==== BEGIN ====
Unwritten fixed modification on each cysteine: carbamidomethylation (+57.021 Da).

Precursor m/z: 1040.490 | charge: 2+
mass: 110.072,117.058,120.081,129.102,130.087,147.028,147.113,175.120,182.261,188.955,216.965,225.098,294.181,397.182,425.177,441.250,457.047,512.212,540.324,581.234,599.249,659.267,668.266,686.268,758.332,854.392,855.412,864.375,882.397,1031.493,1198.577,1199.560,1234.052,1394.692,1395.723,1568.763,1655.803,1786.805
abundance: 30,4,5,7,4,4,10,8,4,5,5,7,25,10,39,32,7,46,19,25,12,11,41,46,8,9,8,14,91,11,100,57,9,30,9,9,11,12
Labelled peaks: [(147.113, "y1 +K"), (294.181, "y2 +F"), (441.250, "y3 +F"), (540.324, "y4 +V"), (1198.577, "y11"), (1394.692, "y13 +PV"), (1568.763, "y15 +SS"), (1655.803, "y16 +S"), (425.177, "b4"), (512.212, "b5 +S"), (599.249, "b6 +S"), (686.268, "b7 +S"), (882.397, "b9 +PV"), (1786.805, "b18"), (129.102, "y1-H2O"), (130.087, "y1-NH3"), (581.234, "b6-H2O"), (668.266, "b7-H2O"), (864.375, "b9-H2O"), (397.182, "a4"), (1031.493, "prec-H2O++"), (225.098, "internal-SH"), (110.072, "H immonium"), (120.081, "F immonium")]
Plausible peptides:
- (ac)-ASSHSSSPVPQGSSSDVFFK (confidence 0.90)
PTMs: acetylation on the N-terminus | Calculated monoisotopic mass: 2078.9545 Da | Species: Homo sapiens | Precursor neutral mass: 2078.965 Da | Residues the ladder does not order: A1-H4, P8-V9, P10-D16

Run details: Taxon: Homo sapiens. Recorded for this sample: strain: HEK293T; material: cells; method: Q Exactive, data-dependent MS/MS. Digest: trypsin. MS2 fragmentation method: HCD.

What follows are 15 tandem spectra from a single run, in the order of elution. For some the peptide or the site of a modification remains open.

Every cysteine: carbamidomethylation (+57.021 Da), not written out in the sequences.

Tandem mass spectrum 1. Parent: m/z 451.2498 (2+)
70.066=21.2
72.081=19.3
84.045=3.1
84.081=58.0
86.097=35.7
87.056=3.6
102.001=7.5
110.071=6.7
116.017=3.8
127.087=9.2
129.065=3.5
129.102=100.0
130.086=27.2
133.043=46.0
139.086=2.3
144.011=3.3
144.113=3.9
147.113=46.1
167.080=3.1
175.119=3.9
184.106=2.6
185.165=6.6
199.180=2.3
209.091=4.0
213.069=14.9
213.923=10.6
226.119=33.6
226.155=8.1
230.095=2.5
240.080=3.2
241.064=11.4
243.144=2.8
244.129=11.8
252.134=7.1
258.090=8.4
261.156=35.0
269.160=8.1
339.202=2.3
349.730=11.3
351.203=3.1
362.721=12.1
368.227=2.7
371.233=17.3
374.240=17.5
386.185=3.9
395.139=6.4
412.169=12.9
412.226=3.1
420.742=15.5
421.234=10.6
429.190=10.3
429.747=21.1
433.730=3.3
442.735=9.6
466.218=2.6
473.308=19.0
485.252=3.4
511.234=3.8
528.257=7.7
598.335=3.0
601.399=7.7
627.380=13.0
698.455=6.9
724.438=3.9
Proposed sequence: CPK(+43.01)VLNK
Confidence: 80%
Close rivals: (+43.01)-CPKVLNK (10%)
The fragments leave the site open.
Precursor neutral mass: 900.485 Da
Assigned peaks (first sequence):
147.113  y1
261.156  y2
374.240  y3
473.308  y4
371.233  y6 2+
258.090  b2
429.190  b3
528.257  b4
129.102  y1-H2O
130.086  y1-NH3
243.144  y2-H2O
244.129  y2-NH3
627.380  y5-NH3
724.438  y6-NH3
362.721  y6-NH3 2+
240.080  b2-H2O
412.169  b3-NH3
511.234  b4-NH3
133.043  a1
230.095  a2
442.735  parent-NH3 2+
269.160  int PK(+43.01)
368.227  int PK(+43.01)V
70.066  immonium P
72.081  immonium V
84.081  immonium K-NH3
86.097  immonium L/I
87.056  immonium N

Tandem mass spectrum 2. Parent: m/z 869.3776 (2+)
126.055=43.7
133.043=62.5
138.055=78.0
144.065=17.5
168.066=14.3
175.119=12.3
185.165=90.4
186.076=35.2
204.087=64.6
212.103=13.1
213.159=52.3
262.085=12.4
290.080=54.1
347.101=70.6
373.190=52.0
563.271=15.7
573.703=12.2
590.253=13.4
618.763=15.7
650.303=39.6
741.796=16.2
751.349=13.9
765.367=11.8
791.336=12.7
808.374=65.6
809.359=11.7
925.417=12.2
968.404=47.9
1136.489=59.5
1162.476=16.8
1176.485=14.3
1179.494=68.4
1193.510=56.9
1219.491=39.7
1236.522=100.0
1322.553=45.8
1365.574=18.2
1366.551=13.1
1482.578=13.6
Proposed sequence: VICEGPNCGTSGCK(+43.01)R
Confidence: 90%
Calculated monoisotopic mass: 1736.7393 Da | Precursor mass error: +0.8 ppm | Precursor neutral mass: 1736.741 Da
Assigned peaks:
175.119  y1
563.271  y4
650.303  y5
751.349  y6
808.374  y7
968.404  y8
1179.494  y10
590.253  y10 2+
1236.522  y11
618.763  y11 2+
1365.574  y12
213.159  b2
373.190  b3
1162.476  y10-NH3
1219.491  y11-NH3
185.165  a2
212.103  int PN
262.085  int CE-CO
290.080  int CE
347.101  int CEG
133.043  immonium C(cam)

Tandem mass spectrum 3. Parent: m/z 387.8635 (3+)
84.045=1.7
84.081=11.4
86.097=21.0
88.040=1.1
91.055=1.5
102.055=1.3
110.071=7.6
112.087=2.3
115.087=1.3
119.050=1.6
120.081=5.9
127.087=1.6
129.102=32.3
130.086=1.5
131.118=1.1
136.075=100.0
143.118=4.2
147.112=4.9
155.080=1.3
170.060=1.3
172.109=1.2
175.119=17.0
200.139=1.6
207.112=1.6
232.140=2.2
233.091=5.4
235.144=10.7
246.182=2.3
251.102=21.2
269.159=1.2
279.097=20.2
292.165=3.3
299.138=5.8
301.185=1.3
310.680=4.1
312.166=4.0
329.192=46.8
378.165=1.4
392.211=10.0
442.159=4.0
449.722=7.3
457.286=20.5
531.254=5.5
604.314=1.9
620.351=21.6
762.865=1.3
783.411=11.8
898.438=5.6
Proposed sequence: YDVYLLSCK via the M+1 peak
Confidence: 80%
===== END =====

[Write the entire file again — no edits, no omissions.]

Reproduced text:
Unwritten fixed modification on each cysteine: carbamidomethylation (+57.021 Da).

Precursor m/z: 1040.490 | charge: 2+
mass: 110.072,117.058,120.081,129.102,130.087,147.028,147.113,175.120,182.261,188.955,216.965,225.098,294.181,397.182,425.177,441.250,457.047,512.212,540.324,581.234,599.249,659.267,668.266,686.268,758.332,854.392,855.412,864.375,882.397,1031.493,1198.577,1199.560,1234.052,1394.692,1395.723,1568.763,1655.803,1786.805
abundance: 30,4,5,7,4,4,10,8,4,5,5,7,25,10,39,32,7,46,19,25,12,11,41,46,8,9,8,14,91,11,100,57,9,30,9,9,11,12
Labelled peaks: [(147.113, "y1 +K"), (294.181, "y2 +F"), (441.250, "y3 +F"), (540.324, "y4 +V"), (1198.577, "y11"), (1394.692, "y13 +PV"), (1568.763, "y15 +SS"), (1655.803, "y16 +S"), (425.177, "b4"), (512.212, "b5 +S"), (599.249, "b6 +S"), (686.268, "b7 +S"), (882.397, "b9 +PV"), (1786.805, "b18"), (129.102, "y1-H2O"), (130.087, "y1-NH3"), (581.234, "b6-H2O"), (668.266, "b7-H2O"), (864.375, "b9-H2O"), (397.182, "a4"), (1031.493, "prec-H2O++"), (225.098, "internal-SH"), (110.072, "H immonium"), (120.081, "F immonium")]
Plausible peptides:
- (ac)-ASSHSSSPVPQGSSSDVFFK (confidence 0.90)
PTMs: acetylation on the N-terminus | Calculated monoisotopic mass: 2078.9545 Da | Species: Homo sapiens | Precursor neutral mass: 2078.965 Da | Residues the ladder does not order: A1-H4, P8-V9, P10-D16

Run details: Taxon: Homo sapiens. Recorded for this sample: strain: HEK293T; material: cells; method: Q Exactive, data-dependent MS/MS. Digest: trypsin. MS2 fragmentation method: HCD.

What follows are 15 tandem spectra from a single run, in the order of elution. For some the peptide or the site of a modification remains open.

Every cysteine: carbamidomethylation (+57.021 Da), not written out in the sequences.

Tandem mass spectrum 1. Parent: m/z 451.2498 (2+)
70.066=21.2
72.081=19.3
84.045=3.1
84.081=58.0
86.097=35.7
87.056=3.6
102.001=7.5
110.071=6.7
116.017=3.8
127.087=9.2
129.065=3.5
129.102=100.0
130.086=27.2
133.043=46.0
139.086=2.3
144.011=3.3
144.113=3.9
147.113=46.1
167.080=3.1
175.119=3.9
184.106=2.6
185.165=6.6
199.180=2.3
209.091=4.0
213.069=14.9
213.923=10.6
226.119=33.6
226.155=8.1
230.095=2.5
240.080=3.2
241.064=11.4
243.144=2.8
244.129=11.8
252.134=7.1
258.090=8.4
261.156=35.0
269.160=8.1
339.202=2.3
349.730=11.3
351.203=3.1
362.721=12.1
368.227=2.7
371.233=17.3
374.240=17.5
386.185=3.9
395.139=6.4
412.169=12.9
412.226=3.1
420.742=15.5
421.234=10.6
429.190=10.3
429.747=21.1
433.730=3.3
442.735=9.6
466.218=2.6
473.308=19.0
485.252=3.4
511.234=3.8
528.257=7.7
598.335=3.0
601.399=7.7
627.380=13.0
698.455=6.9
724.438=3.9
Proposed sequence: CPK(+43.01)VLNK
Confidence: 80%
Close rivals: (+43.01)-CPKVLNK (10%)
The fragments leave the site open.
Precursor neutral mass: 900.485 Da
Assigned peaks (first sequence):
147.113  y1
261.156  y2
374.240  y3
473.308  y4
371.233  y6 2+
258.090  b2
429.190  b3
528.257  b4
129.102  y1-H2O
130.086  y1-NH3
243.144  y2-H2O
244.129  y2-NH3
627.380  y5-NH3
724.438  y6-NH3
362.721  y6-NH3 2+
240.080  b2-H2O
412.169  b3-NH3
511.234  b4-NH3
133.043  a1
230.095  a2
442.735  parent-NH3 2+
269.160  int PK(+43.01)
368.227  int PK(+43.01)V
70.066  immonium P
72.081  immonium V
84.081  immonium K-NH3
86.097  immonium L/I
87.056  immonium N

Tandem mass spectrum 2. Parent: m/z 869.3776 (2+)
126.055=43.7
133.043=62.5
138.055=78.0
144.065=17.5
168.066=14.3
175.119=12.3
185.165=90.4
186.076=35.2
204.087=64.6
212.103=13.1
213.159=52.3
262.085=12.4
290.080=54.1
347.101=70.6
373.190=52.0
563.271=15.7
573.703=12.2
590.253=13.4
618.763=15.7
650.303=39.6
741.796=16.2
751.349=13.9
765.367=11.8
791.336=12.7
808.374=65.6
809.359=11.7
925.417=12.2
968.404=47.9
1136.489=59.5
1162.476=16.8
1176.485=14.3
1179.494=68.4
1193.510=56.9
1219.491=39.7
1236.522=100.0
1322.553=45.8
1365.574=18.2
1366.551=13.1
1482.578=13.6
Proposed sequence: VICEGPNCGTSGCK(+43.01)R
Confidence: 90%
Calculated monoisotopic mass: 1736.7393 Da | Precursor mass error: +0.8 ppm | Precursor neutral mass: 1736.741 Da
Assigned peaks:
175.119  y1
563.271  y4
650.303  y5
751.349  y6
808.374  y7
968.404  y8
1179.494  y10
590.253  y10 2+
1236.522  y11
618.763  y11 2+
1365.574  y12
213.159  b2
373.190  b3
1162.476  y10-NH3
1219.491  y11-NH3
185.165  a2
212.103  int PN
262.085  int CE-CO
290.080  int CE
347.101  int CEG
133.043  immonium C(cam)

Tandem mass spectrum 3. Parent: m/z 387.8635 (3+)
84.045=1.7
84.081=11.4
86.097=21.0
88.040=1.1
91.055=1.5
102.055=1.3
110.071=7.6
112.087=2.3
115.087=1.3
119.050=1.6
120.081=5.9
127.087=1.6
129.102=32.3
130.086=1.5
131.118=1.1
136.075=100.0
143.118=4.2
147.112=4.9
155.080=1.3
170.060=1.3
172.109=1.2
175.119=17.0
200.139=1.6
207.112=1.6
232.140=2.2
233.091=5.4
235.144=10.7
246.182=2.3
251.102=21.2
269.159=1.2
279.097=20.2
292.165=3.3
299.138=5.8
301.185=1.3
310.680=4.1
312.166=4.0
329.192=46.8
378.165=1.4
392.211=10.0
442.159=4.0
449.722=7.3
457.286=20.5
531.254=5.5
604.314=1.9
620.351=21.6
762.865=1.3
783.411=11.8
898.438=5.6
Proposed sequence: YDVYLLSCK via the M+1 peak
Confidence: 80%